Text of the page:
Though we’re surrounded by water on Cape Cod, few people catch their own fish. The seafood in our markets and restaurants, even if caught by a Cape-based fishing boat, was most likely landed elsewhere—or worse, landed on the Cape, trucked to Boston, and then trucked back.
But thanks to the Fishermen’s View, an innovative sea-to-table restaurant-market at the Sandwich marina, Cape Codders now have access to locally-landed seafood. From the high-ceilinged dining room or breezy outdoor patio, diners can watch all manner of barges and boats pass through the canal—some of them stopping to offload the day’s catch—while enjoying a plate of lobsters, scallops or crab cooked fresh to order.
“You can actually point at the boat the fish came from while you’re eating it,” says Bob Colbert, who founded the Fishermen’s View with his brother, Denny Colbert. “I look around the room and feel so proud that I can say, ‘That’s ours. We caught that’.”
The Colbert brothers came into the fishing business in a roundabout way. The Plymouth natives both graduated from Massachusetts Maritime Academy with engineering degrees and started fishing commercially on the side to pass the time between stints on board oil tankers. Months turned into years, during which the brothers purchased their own lobster boats, the F/V Miss Julie and Virginia Marie, and later expanded to sea scallops with the F/V Chelsea Girl. Eventually, the Colberts hired captains to handle most of the fishing while they got their hands dirty with boat maintenance and business administration. With more time on land, it wasn’t hard to notice a shuttered up old building right on the canal, an old fish freezer plant that was torn down in 2008.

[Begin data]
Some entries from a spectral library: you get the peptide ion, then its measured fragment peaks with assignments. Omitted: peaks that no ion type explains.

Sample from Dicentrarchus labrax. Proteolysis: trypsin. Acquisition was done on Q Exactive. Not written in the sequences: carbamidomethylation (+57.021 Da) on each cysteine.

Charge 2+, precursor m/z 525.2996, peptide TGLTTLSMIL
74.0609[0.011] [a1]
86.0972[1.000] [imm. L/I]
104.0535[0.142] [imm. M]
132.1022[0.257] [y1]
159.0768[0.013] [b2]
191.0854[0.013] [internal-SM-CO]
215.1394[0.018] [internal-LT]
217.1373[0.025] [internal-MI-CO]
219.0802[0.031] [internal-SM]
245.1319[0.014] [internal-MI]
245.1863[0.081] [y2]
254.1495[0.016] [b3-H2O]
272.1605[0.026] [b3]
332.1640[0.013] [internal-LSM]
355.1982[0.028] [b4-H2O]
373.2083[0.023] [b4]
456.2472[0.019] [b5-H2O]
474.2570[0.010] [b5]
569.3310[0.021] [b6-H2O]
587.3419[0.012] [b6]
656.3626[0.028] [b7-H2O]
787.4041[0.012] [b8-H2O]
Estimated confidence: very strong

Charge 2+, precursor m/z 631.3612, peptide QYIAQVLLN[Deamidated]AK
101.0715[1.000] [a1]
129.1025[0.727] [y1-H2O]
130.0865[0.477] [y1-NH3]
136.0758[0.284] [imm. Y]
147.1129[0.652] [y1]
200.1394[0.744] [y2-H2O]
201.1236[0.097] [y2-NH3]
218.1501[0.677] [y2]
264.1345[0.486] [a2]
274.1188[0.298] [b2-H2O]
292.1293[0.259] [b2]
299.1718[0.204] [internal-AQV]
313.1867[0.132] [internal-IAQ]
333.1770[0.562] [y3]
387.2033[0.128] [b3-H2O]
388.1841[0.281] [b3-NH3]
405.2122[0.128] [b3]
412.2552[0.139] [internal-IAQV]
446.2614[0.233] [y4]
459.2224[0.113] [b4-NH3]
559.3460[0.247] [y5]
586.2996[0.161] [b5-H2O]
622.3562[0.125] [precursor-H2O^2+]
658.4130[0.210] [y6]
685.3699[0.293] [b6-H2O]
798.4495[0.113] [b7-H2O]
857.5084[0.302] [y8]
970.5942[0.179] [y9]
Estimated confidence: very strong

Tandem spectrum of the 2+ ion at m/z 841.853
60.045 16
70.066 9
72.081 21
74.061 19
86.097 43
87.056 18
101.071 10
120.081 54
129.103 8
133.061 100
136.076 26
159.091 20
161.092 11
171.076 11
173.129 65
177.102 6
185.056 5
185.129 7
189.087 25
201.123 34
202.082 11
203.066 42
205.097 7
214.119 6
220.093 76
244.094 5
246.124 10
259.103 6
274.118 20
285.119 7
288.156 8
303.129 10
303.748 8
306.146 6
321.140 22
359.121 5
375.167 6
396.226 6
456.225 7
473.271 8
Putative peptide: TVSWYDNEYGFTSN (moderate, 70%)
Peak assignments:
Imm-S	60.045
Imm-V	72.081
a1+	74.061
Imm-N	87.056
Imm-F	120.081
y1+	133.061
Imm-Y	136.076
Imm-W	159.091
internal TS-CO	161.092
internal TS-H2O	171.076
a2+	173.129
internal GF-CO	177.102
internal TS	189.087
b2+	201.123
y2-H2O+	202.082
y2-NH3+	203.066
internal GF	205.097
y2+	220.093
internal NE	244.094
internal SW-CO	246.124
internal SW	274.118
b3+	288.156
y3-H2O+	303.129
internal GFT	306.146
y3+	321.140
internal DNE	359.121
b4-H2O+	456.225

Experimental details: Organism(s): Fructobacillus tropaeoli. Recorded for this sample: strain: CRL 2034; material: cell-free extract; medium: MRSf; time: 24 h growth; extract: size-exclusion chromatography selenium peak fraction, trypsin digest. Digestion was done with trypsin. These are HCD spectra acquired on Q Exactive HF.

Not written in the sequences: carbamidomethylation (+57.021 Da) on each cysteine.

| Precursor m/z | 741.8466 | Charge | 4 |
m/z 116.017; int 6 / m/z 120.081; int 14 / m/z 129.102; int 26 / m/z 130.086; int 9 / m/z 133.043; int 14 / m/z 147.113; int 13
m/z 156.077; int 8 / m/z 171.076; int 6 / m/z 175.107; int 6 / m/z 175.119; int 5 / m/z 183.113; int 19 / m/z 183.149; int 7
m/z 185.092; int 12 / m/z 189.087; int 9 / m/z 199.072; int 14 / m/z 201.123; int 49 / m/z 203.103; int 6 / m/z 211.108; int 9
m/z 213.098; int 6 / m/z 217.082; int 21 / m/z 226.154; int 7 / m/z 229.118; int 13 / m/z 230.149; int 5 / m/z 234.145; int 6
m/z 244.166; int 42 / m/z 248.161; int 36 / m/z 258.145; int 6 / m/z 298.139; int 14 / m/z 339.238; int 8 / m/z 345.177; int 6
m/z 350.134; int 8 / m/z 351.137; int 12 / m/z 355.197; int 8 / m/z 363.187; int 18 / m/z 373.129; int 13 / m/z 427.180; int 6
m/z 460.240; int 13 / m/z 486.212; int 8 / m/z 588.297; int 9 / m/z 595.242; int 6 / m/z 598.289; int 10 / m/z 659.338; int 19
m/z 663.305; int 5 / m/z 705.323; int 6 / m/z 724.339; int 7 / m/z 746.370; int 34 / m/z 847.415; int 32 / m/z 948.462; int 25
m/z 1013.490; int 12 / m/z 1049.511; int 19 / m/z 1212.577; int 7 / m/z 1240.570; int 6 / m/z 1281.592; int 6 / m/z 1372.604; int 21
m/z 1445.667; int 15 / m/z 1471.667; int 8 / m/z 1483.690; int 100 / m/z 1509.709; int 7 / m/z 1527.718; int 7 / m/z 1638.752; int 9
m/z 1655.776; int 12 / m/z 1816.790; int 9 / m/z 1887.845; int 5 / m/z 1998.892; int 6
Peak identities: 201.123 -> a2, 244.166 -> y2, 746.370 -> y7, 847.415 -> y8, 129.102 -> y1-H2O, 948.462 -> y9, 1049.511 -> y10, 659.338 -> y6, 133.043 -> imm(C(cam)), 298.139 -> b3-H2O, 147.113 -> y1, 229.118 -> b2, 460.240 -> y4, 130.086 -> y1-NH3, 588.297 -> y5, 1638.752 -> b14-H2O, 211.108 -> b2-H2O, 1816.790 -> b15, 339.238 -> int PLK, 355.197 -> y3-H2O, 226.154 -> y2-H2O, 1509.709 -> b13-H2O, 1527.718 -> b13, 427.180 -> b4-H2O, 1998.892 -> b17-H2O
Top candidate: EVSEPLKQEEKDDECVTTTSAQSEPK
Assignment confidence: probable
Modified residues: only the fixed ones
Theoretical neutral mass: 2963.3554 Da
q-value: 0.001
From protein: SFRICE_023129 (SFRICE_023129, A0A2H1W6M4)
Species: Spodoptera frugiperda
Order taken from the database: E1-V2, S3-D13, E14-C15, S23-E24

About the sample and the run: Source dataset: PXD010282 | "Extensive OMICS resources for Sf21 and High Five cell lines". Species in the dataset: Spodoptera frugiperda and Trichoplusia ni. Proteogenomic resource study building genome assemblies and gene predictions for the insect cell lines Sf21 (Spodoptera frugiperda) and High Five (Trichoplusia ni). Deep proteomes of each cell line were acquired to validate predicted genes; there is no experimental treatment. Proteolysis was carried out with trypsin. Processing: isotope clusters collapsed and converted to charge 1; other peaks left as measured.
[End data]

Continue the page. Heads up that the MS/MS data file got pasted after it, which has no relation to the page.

Seeking a new, local market for their seafood, the brothers hit upon the idea to open a retail storefront at the vacant lot on Freezer Road. Negotiations went slowly, and even fell through. But in 2015, the opportunity to purchase the building came up again.
Bob, who admits his last service job was during high school in 1979, said he and Denny had no desire to open a restaurant at first. But after they were approached by a Boston-based restaurant group with a generous offer, they realized that a waterfront dining establishment was too good an idea to pass up. They declined the restaurant group’s proposal and started working with the Town of Sandwich to obtain the necessary permits themselves.
Another brother, Tom Colbert, came on board as the retail/wholesale manager. Bob’s multitalented daughter Elizabeth Colbert quit her job as a clinical researcher to join the team as chief operating officer. Working at breakneck speed to renovate the building and train staff, the Fishermen’s View opened to the salivating public in August 2016.
While most of the scallops, lobsters and crabs—even the occasional mahi mahi—come from the Colbert’s own boats, they also source seafood from other fishermen in the marina. With an in-house seawater tank that can hold 26,000 pounds of live lobsters and crab—conveniently the same size as a boat hold—they can ensure a steady supply of fresh fish in both the restaurant and the market.